Family Stories: Why We Tell Them

Posted by on Jan 30, 2016 in Featured | 0 comments

Saving Family Stories Now & Into the Future

 
family storiesWhat if I told you that you could change a child’s life by sharing your family stories? Would you move into action? Would it inspire you to start documenting that which you know about your own life and the people who came before you?

Sometimes when I talk to people about life legacy storytelling, the question comes up; why should I share my family stories? As a part of our human make-up, we often don’t know or understand the value of something until it’s gone. In the instance of family stories, “too late” happens all the time. Often because a storyteller is no longer able to impart the tales they’d been spinning and telling anyone who would listen over the years. They pass away or become ill in such a way they’re no longer able to communicate. Those precious gems that are their stories, forever lost.

The people who hire me to help document their family stories have quite often experienced some kind of lost opportunity to record a loved ones’ story. That storyteller may be gone, but they know they can still capture and share family stories from the ones still here who are able to communicate.

childhood amnesiaRecent happiness research has proved that children who know that family narrative are happier and more resilient than children who don’t. We owe it to our future generations to document these family stories.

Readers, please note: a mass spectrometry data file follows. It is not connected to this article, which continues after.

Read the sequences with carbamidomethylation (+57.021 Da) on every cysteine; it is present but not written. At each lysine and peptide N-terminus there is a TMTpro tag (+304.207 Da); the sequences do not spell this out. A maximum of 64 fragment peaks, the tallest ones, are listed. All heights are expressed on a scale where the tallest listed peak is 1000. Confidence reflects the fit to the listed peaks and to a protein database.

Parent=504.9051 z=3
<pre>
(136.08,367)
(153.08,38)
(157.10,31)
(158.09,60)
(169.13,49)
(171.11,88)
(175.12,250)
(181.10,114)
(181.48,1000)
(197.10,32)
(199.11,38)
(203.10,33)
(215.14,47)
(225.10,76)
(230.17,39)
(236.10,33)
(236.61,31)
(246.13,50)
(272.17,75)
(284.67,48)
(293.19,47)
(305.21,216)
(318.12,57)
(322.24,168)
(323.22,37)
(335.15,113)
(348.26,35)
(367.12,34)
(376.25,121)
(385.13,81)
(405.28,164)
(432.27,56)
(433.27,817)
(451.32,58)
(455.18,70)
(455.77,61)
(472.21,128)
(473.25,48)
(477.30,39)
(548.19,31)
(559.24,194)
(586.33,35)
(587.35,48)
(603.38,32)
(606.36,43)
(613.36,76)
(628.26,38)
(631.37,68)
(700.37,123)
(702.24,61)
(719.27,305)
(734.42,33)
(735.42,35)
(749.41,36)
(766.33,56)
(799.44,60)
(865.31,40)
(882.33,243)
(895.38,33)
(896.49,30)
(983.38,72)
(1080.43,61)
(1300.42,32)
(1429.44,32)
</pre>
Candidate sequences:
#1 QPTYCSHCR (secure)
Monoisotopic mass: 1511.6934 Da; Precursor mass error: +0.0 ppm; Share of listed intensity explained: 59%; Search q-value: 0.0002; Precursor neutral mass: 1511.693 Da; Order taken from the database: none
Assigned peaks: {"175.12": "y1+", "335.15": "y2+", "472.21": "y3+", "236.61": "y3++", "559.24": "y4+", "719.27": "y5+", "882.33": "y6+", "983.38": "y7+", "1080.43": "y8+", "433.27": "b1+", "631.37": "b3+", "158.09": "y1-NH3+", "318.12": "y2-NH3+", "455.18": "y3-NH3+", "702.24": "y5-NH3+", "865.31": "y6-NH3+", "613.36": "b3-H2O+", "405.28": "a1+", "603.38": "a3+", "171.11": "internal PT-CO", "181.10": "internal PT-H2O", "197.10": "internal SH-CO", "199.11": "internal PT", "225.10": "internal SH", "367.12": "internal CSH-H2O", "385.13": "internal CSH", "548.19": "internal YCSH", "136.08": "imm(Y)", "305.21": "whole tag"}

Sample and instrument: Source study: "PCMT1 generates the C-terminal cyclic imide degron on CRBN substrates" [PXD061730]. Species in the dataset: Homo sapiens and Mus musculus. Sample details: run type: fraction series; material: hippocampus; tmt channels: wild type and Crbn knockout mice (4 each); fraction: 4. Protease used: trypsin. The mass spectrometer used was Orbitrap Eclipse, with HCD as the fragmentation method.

So how does one go about this activity of documenting family stories? What’s the best medium? When is the best time? I’ll tell you. Right now. The beauty of documenting family stories to be shared now or one day in the future is that as our children grow and mature, they develop a listening and a context in which they hear our stories in a way they may not be available for when we ourselves are inspired to tell them!

When I was seventeen years old, my mom could have told about me the struggles of raising two kids on her own, working hard at a temporary job she was uncertain she’d have in a month and how scary that was for her. At seventeen, I had no idea what she was talking about. No frame of reference to be able to relate to her story. But hearing that story again, at 35, after having raised a child myself and having experienced uncertainty in my professional life, it generates an entirely different context for my listening and an new understanding of who my mom was when I was growing up and how resilient and committed she was to make sure her kids had what they needed to get along in this world. I can know her, love her and admire her in a brand new light.

Our children look to us for guidance, learning, hope and security. For the whole of their lives. As they themselves grow into adulthood, they long to know who we really were at their same age. What greater gift than to give them ourselves, to let them know us and have us, when they’re ready to know, when they are available to receive and understand all that we are always offering?

download the storycatcher for iphone app here; video storytelling; April Bell; storytelling; family history ; legacy; life story; video biography; genealogyMy friend Elizabeth, whom I recorded a video biography with, is further expanding her collection of stories and has embarked on a journey called, “My Life In Paragraphs.” You might consider using the video storytelling app StoryCatcher, and create a collection of short videos telling about your experiences, lessons, values and hopes. You may feel most comfortable expressing yourself in writing or via an audio only format, which can easily be done any time, any where using a smart phone.

Share when you’re inspired to. Create a little collection, or even a big one. Post your stories to your LegacyShare.com page. Do it on your own or consult a professional for help and guidance. Be sure to save your data in two places. Tell at least one person you trust where it is. It’s the greatest gift you will ever leave behind. I promise you that.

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